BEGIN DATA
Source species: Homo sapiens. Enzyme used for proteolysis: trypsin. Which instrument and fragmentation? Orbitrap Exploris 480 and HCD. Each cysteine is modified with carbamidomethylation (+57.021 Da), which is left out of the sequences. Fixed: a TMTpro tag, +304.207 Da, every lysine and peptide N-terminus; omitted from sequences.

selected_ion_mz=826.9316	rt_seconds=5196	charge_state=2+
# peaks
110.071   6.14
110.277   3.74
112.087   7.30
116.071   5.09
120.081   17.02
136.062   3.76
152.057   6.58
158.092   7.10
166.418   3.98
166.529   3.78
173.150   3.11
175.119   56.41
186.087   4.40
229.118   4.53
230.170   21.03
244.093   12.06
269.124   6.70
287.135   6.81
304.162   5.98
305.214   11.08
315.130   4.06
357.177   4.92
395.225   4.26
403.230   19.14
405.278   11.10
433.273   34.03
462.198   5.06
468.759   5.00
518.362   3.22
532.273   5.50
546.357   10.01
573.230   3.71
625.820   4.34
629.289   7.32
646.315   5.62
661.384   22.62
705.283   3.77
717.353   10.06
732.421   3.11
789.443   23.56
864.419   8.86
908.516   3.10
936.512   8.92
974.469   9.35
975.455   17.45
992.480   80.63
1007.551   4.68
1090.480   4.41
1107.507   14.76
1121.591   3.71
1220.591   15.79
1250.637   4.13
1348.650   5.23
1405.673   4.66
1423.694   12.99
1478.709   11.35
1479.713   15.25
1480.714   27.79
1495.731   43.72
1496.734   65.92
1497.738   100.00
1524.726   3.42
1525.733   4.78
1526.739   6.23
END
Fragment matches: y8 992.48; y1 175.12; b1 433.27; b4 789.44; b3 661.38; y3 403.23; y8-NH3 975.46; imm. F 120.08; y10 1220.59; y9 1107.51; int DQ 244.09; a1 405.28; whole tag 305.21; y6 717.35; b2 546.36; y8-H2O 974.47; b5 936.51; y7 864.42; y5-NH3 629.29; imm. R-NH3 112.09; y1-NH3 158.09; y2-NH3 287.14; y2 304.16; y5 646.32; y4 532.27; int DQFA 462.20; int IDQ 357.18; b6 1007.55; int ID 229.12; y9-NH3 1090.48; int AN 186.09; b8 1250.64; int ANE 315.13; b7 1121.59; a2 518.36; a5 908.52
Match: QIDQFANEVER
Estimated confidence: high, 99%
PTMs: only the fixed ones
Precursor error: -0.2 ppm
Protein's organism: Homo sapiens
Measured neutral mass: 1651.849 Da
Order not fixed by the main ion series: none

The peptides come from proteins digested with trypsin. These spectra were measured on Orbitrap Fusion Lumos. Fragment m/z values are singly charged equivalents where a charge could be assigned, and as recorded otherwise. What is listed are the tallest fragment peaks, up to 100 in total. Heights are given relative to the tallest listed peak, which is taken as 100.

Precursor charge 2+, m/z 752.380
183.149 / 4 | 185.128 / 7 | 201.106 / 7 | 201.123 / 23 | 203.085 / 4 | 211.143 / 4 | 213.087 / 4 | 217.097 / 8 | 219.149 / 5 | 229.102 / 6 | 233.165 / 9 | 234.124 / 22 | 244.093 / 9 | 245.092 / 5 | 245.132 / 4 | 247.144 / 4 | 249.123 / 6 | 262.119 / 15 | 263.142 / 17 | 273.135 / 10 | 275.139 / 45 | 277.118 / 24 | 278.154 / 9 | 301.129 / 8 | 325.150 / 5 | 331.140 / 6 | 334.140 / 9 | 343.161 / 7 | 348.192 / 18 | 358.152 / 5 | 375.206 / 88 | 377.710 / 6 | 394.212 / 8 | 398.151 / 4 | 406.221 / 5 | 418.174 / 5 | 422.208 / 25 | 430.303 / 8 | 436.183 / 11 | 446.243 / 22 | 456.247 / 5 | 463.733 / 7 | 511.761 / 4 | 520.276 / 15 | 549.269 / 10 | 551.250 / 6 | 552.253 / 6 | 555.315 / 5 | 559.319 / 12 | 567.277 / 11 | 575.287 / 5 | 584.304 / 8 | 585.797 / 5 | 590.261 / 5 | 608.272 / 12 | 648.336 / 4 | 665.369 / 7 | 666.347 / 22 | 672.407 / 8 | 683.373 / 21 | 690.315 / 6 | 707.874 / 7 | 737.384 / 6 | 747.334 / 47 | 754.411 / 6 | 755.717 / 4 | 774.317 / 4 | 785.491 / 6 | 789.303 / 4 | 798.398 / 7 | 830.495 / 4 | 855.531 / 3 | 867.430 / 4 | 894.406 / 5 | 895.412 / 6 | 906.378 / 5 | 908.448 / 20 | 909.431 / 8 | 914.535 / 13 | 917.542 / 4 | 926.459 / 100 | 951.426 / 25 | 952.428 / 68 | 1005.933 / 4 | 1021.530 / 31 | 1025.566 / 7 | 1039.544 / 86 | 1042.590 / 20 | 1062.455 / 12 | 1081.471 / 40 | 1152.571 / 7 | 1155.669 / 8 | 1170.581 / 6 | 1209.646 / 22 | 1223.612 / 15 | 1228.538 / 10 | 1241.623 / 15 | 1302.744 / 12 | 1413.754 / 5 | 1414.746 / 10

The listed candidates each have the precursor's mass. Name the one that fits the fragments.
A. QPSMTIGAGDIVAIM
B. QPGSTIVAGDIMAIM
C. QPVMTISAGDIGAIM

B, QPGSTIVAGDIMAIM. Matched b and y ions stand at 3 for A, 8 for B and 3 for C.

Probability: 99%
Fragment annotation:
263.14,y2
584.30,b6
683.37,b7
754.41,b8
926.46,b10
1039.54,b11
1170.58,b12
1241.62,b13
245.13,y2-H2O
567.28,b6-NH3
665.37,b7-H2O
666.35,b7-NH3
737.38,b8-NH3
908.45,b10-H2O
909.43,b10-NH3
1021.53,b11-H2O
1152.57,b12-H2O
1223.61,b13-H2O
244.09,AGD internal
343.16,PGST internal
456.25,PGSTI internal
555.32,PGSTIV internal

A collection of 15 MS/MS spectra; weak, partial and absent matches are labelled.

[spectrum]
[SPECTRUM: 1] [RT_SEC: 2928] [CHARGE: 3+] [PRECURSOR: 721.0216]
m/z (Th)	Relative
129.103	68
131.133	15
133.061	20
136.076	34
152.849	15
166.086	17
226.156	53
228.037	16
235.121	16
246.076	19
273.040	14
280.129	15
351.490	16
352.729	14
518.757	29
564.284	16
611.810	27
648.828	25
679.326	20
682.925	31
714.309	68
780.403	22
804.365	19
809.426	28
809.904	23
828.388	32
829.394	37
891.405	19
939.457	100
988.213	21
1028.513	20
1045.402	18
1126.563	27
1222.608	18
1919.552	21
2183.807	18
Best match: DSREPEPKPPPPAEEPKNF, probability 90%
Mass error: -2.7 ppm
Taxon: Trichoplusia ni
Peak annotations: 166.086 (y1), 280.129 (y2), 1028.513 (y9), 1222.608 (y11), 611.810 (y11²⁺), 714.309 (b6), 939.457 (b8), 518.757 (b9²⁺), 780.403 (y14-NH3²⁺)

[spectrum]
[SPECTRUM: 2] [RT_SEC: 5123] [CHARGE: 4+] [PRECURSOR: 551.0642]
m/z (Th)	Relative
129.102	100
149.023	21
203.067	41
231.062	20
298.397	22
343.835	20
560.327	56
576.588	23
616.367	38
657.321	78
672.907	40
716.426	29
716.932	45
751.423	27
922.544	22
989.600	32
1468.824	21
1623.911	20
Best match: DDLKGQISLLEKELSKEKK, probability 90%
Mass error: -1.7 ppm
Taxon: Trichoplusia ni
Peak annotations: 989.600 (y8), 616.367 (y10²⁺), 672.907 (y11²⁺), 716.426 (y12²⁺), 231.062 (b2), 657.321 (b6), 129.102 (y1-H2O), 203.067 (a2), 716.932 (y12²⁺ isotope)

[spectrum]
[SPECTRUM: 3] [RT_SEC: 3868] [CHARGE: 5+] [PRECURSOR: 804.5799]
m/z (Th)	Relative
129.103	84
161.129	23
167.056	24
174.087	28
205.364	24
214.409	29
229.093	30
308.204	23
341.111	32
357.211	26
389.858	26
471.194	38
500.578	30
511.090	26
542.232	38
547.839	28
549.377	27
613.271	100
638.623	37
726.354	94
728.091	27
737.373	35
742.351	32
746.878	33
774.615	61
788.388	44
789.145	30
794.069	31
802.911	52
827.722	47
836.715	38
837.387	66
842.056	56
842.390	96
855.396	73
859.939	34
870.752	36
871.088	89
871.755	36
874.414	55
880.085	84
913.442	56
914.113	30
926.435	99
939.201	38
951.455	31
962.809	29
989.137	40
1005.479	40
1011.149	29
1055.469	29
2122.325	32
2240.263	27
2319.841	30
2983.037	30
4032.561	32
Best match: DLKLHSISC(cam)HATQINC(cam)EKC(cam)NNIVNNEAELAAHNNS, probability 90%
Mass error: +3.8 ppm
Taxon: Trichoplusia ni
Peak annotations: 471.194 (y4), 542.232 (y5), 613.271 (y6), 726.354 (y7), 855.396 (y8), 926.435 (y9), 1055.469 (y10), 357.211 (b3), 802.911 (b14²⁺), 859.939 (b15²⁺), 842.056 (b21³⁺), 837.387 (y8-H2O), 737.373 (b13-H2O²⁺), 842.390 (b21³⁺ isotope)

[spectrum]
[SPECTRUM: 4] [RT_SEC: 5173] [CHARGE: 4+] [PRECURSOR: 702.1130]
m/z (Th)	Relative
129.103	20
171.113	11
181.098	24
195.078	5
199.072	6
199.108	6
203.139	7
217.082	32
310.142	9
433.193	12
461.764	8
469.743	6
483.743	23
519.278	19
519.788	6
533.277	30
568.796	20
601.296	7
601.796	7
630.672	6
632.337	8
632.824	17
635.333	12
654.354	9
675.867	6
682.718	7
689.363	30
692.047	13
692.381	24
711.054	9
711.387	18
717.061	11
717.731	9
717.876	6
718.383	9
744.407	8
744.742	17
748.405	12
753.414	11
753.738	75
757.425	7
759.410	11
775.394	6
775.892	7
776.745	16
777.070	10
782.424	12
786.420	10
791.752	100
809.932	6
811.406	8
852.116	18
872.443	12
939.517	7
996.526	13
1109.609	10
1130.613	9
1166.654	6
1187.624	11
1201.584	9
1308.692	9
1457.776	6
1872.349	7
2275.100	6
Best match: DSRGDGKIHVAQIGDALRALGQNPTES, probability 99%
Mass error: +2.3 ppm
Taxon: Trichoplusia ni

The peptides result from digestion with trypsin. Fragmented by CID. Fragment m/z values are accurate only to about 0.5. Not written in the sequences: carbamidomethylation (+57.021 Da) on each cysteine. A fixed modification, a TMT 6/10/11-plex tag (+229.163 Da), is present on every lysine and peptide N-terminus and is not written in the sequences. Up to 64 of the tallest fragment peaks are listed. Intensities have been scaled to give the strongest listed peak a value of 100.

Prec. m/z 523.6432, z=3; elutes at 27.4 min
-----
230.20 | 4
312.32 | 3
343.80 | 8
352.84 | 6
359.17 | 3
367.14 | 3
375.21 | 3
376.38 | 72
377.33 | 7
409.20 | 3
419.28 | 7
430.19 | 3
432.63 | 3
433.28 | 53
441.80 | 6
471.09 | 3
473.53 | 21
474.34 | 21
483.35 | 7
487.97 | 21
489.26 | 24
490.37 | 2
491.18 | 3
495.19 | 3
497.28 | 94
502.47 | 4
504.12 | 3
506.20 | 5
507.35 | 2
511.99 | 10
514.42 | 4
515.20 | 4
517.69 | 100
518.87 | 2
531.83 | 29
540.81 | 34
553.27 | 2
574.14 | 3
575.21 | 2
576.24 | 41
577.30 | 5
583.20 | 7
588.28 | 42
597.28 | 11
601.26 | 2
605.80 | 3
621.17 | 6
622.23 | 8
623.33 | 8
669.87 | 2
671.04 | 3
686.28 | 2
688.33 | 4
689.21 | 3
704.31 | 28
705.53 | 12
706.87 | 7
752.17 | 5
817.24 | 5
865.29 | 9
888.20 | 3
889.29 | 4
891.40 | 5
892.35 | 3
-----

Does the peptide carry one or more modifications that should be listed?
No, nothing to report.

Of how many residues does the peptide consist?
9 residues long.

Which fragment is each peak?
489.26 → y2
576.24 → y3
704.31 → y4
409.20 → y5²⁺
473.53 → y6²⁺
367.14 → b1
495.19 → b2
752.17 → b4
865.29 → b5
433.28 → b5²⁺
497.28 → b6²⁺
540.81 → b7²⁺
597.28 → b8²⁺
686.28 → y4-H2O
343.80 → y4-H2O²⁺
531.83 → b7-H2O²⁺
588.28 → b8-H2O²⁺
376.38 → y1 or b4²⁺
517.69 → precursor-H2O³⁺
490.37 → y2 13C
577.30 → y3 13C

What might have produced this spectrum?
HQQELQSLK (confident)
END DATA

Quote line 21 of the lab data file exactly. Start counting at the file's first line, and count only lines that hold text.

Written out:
287.135   6.81